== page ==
The US Court of Appeals for the Federal Circuit affirmed a Trademark Trial and Appeal Board (TTAB) decision sustaining the US Patent and Trademark Office’s refusal to register the mark DETROIT ATHLETIC CO. based on a likelihood of confusion. In Re: Detroit Athletic Co., Case No. 2017-2361 (Fed. Cir. Sept. 10, 2018) (O’Malley, J).
Since 2004, Detroit Athletic Co. (DACo) has used the mark DETROIT ATHLETIC CO. for its sports specialty shops that sell apparel and souvenirs related to Detroit’s professional sports teams. In May 2015, DACo applied to register the mark DETROIT ATHLETIC CO. for “online retail consignment stores featuring sports team related clothing and apparel; retail apparel stores; retail shops featuring sports team related clothing and apparel; retail sports team related clothing and apparel stores.” The examining attorney refused registration based on a likelihood of confusion with the registered mark DETROIT ATHLETIC CLUB for clothing, owned by a private sports club of the same name. The TTAB affirmed the refusal, concluding that consumers would likely confuse the marks based on the similarity of the marks, the relatedness of the goods and services, and the channels of trade. DACo appealed the TTAB’s decision to the Federal Circuit, which reviews TTAB legal determinations without deference and factual findings for substantial evidence.
The Federal Circuit addressed the TTAB’s decision with respect to the following factors.
Similarity of the Marks
The Federal Circuit found that substantial evidence supported the TTAB’s determination that the marks were nearly identical in sound, appearance and commercial impression. Both marks consisted of three words, the first two of which were identical. DACo argued that the TTAB failed to consider the differences between the words “Co.” and “Club,” but even if it had, the Court concluded that those descriptive terms would not alleviate confusion, because they do not serve any source-identifying function. Because consumers typically notice the initial words of a mark first, the TTAB did not err in placing more weight on the identity of the dominant portions of the marks, the Court explained.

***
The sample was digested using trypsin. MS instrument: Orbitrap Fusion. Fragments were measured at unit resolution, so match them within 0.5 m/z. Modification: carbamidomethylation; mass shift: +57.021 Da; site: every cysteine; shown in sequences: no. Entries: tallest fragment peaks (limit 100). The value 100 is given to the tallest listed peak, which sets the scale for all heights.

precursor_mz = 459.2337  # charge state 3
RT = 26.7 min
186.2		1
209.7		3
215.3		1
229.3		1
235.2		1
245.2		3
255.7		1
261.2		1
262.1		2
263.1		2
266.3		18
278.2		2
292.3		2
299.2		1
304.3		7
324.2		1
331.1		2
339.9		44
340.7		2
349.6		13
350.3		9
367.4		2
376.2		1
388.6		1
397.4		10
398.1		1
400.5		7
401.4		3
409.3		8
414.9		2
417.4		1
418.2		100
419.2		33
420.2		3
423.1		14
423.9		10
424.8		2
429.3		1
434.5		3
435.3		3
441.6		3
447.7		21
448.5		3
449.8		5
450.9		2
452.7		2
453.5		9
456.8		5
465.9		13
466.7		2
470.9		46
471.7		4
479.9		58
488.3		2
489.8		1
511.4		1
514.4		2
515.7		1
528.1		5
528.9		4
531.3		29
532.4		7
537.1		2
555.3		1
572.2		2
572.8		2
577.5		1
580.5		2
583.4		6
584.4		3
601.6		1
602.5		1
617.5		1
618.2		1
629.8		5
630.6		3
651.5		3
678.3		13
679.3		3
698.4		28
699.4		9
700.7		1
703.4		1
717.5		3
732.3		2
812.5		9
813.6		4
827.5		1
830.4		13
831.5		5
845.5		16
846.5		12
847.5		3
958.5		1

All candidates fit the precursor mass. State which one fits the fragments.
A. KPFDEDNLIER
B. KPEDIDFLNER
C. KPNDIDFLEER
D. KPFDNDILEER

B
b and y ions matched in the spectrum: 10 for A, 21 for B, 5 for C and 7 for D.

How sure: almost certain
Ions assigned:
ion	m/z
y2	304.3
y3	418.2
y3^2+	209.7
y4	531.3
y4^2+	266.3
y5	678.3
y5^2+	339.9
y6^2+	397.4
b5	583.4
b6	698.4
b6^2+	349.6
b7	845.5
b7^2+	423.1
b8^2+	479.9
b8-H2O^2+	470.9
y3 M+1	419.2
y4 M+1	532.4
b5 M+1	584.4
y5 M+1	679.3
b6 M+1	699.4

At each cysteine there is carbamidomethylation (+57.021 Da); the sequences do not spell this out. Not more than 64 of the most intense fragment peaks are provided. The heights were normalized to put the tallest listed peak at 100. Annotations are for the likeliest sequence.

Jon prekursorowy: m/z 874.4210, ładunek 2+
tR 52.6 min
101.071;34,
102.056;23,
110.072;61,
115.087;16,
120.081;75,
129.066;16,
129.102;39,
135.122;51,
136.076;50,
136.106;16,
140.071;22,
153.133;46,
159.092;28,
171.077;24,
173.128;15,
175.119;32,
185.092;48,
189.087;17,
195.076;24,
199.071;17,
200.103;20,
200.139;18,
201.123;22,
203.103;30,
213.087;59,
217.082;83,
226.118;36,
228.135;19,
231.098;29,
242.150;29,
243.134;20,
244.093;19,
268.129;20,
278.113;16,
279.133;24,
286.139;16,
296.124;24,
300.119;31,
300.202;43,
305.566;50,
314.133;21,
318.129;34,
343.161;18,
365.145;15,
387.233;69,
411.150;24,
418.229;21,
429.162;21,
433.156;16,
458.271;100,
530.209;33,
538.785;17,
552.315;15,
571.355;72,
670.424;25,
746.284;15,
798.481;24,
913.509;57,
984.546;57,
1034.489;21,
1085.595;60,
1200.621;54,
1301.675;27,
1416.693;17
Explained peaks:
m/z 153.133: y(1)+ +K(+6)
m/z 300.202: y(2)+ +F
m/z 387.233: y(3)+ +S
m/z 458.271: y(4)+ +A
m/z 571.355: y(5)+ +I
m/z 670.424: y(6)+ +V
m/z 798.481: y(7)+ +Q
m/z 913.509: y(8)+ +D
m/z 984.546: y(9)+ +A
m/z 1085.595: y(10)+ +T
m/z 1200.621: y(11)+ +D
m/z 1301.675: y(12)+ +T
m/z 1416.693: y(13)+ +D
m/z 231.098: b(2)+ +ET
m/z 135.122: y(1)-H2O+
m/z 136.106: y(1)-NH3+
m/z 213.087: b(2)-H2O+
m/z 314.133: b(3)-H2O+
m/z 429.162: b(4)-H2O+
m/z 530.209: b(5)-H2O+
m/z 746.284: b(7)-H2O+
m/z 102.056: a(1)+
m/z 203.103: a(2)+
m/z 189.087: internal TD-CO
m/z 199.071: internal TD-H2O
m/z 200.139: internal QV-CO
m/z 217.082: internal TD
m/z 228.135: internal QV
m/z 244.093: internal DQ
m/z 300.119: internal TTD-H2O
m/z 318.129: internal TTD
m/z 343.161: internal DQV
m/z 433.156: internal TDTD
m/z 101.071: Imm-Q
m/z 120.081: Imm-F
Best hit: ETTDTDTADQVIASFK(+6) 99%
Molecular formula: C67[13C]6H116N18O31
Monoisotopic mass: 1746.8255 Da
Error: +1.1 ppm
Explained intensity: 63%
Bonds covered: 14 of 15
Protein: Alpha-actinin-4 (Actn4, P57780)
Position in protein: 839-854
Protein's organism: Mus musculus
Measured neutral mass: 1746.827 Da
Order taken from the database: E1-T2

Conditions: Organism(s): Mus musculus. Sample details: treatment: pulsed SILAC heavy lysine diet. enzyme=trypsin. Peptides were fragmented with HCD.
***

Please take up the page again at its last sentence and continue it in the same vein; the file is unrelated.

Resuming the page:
Similarity of the Goods
The Federal Circuit agreed with the TTAB’s finding that the clothing identified in the DETROIT ATHLETIC CLUB registration encompassed the clothing sold in DACo’s shops as identified in its registration. The Court therefore agreed that the goods substantially overlapped, and cited evidence of third-party clothing retailers selling clothing bearing their own marks in addition to clothing bearing logos of professional sports teams. DACo argued that this analysis was incorrect because it was seeking to register retail services, while the Detroit Athletic Club’s registration was for goods. The Court rejected this argument, noting that “confusion may be likely to occur from the use of the same or similar marks for goods, on the one hand, and for services involving those goods, on the other.”
DACo also argued that a consumer could easily distinguish between DACo’s clothing store and the Detroit Athletic Club’s private social club. But as the Court noted, that was not the inquiry: the inquiry focused on the goods and services identified in the application and registration at issue. Detroit Athletic Club’s registration only identified clothing, with no limitation on where the clothing was sold.
Similarity of Trade Channels
The Federal Circuit also agreed that the Detroit Athletic Club’s clothing was of the type that would be sold through DACo’s specialty sports stores. Detroit Athletic Club’s registration did not include a restriction on the channels of trade, so the TTAB rightfully presumed that the clothing would be sold in all normal trade channels. DACo again argued that Detroit Athletic Club sells clothing only to its members and only in its gift shop located at the club, but the Court rejected this argument as irrelevant. The Court reminded DACo that the inquiry focused on the channels specified in the application, not those in the real world.
Balancing these factors, the Federal Circuit agreed that there was substantial evidence to support a finding of a likelihood of confusion and affirmed the TTAB’s decision.